Most notably, the trust paid $1.5 million to Brown’s family in 2017 to settle a wrongful death claim against Ferguson. But that was hardly the only big hit in recent years. In 2016, a jury awarded $3 million to the family of Jason Moore, an unarmed 31-year-old man, who died after a Ferguson police officer delivered several shots from a Taser.
A state audit released in February showed the organization’s fund balance dropped to $3.8 million in 2018 from $12.2 million in 2016. Like many insurers, the trust also has its own coverage, known as reinsurance, and it turned to those carriers to help with the Moore verdict. But the companies have told the trust that they won’t cover the judgment in the Moore case because the companies allege the trust improperly notified them of the claim. The trust is suing the companies.
Dunne and his firm are no longer working on the Ferguson case. The firm was disqualified by the judge after it hired a lawyer from the ArchCity Defenders who represented one of the lawsuit’s plaintiffs in court.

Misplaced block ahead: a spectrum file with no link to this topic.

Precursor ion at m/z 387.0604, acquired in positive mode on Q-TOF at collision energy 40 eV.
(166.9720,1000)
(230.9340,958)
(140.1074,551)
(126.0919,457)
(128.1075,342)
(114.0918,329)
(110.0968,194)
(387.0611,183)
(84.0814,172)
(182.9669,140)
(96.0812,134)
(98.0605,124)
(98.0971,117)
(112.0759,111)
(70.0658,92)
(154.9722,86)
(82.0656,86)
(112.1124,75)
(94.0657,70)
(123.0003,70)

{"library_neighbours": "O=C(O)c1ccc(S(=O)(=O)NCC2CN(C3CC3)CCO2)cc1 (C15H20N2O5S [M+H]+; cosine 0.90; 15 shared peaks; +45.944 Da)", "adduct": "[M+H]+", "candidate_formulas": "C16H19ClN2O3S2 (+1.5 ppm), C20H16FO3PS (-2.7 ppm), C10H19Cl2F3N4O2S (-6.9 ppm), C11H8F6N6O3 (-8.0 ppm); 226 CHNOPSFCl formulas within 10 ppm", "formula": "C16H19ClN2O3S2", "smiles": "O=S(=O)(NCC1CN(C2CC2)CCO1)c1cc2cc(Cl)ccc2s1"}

De’carlon Seewood, who stepped down in March after three and a half years as Ferguson’s city manager, said resolving the lawsuit will help the community move beyond the abuses and the notoriety that came with them.
“It is important to kind of move forward and show that new face, that better face,” Seewood said this year, before he left Ferguson to become the city manager in Fairburn, Georgia, just outside Atlanta. Jeffrey Blume, Ferguson’s interim city manager, directed questions to the city’s attorney, who declined to answer.
Seewood said the city had hoped the insurance trust would take care of the settlement the way the insurer for the city of Jennings had. But Jennings was in a very different position. Its insurer was Travelers, the country’s sixth-largest property and casualty insurer. By contrast, the insurance trust is a small cooperative with dwindling funds.
“The insurance [trust] looked at the enormity of what’s being asked and they said that’s it’s outside their [coverage] of the city, and so the city finds itself fighting with its insurance company about [coverage],” Seewood said.